Understanding Holding Space: What And How To Practise It

Understanding Holding Space What And How To Practise It

Like any community, therapy spaces have their own set of languages. While some might be more medical – diagnoses or certain mental health-related abbreviations, others might be more general and may not be limited to just therapy spaces.

Take holding space, for example. It might have many meanings depending on how you see it and the context you are using it in. However, its meaning in the therapy space is probably something you might never expect. Let us share some insights and how you might apply them in your life.


What Does Holding Space Mean?

The critical factor of any therapeutic space is to provide a safe environment to articulate and express whatever you are going through. If you are familiar with private therapy or counselling, you might have experienced the comfort and safety we are talking about. Therapeutic spaces should provide an environment where you can be vulnerable yet have agency in the process.

“Holding space” means to be emotionally, mentally, and physically present for someone. It means focusing and supporting them as they share their emotions.

One key thing to note about holding space is controlling our tendency to judge while being present for the person sharing. Holding space starts with the listener setting a judgement-free, curious, and compassionate tone where the sharer can open up themselves freely.


Can I Hold Space For Myself?

Can you be emotionally, mentally, and physically present for yourself? Yes, you can! It might not be easy to focus entirely on yourself initially. We are often our biggest enemy in terms of expectations, so it can be painful to lay out on the table our emotions and thoughts and not judge at all. One excellent way to practice creating a holding space for ourselves would be to start with a mindfulness practice. One step at a time, little by little, we learn to tune ourselves towards the rhythm of our thoughts and not immediately go into judgmental mode.

Holding space is not something necessarily taught to us. Societal norms of acting the moment you face obstacles has been ingrained into our daily practices. Hence, it might initially feel weird to hold space and sit with the situation on hand. Here are some tips that might help you ease into the practice of holding space.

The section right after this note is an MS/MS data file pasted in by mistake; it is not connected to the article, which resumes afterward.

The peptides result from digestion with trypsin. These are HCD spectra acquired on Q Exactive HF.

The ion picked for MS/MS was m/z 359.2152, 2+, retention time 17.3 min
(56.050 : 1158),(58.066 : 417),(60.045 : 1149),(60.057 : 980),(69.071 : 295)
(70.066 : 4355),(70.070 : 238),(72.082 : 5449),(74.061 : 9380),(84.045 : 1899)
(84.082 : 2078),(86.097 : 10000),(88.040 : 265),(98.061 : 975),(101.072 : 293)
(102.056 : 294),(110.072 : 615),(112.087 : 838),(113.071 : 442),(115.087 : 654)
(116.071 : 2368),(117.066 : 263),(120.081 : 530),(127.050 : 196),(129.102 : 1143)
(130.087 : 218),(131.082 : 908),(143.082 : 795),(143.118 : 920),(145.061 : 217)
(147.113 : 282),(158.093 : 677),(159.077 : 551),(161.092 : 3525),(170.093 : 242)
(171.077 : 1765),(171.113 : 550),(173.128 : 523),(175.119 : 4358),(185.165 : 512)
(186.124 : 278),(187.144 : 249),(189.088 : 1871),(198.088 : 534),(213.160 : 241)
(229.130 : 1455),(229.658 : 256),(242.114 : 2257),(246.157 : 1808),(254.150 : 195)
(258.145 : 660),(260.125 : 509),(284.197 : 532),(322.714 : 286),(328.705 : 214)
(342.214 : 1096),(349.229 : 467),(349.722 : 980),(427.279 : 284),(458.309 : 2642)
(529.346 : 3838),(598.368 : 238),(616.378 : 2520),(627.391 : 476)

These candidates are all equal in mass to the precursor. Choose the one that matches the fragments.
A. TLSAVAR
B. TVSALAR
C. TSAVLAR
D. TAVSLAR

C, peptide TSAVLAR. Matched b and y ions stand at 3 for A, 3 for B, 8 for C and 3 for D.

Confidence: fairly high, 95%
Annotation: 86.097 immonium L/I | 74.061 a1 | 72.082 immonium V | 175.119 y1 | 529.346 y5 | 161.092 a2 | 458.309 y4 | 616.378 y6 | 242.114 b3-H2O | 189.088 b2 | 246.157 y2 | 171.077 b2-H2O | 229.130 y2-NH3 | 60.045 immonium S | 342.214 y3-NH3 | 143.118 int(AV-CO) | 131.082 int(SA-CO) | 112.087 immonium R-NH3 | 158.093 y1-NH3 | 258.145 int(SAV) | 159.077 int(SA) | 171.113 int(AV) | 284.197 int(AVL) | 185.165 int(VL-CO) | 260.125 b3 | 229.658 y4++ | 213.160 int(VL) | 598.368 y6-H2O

Tips To Ease Into Holding Space

  1. Refocus how you listen.

It is usual to think about what we want to say next when we listen to someone talk. Doing this while holding space for someone is not going to work. Instead, we should give them the freedom to choose to talk, even when they remain silent. The focus should be on the person sharing instead of how and what we should respond to. The key is active listening – when the person is done sharing, repeat what they have said, so both you and the person is aware that both are on the same page.

  1. Do not try to solve the problem immediately.

It is usual for us to think of a solution to a problem that someone shares. Holding space for someone is supposed to be free of judgment, and that consists of trying to solve their problem. Remember that the purpose of the therapy session is to allow the person to reflect on what they are going through. Once you remember that, transit back to active listening.

  1. Do not be self-centred.

People often find it easier to relate to a particular situation when they link back to themselves. Things like “Oh! I’ve been through a similar situation.” or “Did you know last time I too….” Holding space is not the place to share what you have been through. Holding space is all about the other person and not you.

  1. Always assure the sharer.

It is never easy to be vulnerable, especially in modern society, where it is so easy for people to throw judgement. Hence, when you are holding space for someone, assure the other party that you acknowledge and believe what they are sharing. Always remind them that you understand and accept their thinking and beliefs.

  1. Have an open mind to the emerging emotions.

Emotions are a complicated thing, and you never know what will come up during the space of vulnerability. Instead of fighting it, allow and encourage the person to let it out. Always assure them that no matter what, it is a safe space to be true to their emotions and that you are with and for them no matter what happens.



Holding space for someone is all about that person, and you are there to support them emotionally, mentally, and physically. It involves active listening and being less judgemental or quick to solve the issue. Whether you are holding space for someone or yourself, always be encouraging and allow an open space where there is the freedom to share and be true to our emotions.

If you require therapeutic assistance in any situation you might be going through and wish to talk to a therapist, A Space Between works with some of Singapore’s most experienced private therapists that will create the safe space you need to share your thoughts and feelings.

Offering some of Singapore’s most aesthetically pleasing and convenient therapy rooms, contact us today to find out more.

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Where private practice meets
A Space Between provides flexible co-working office spaces for rent to therapists and other professionals in Singapore.

A Space Between is a destination for mental health therapy activities. Counsellors utilise our many conducive therapy rooms for consultations. Located conveniently downtown and offering your independent therapists rent by the hour, we house many professional mental health practitioners, including LGBTQ+ friendly ones. To find out more about the therapists practising in A Space Between, write to us at [email protected].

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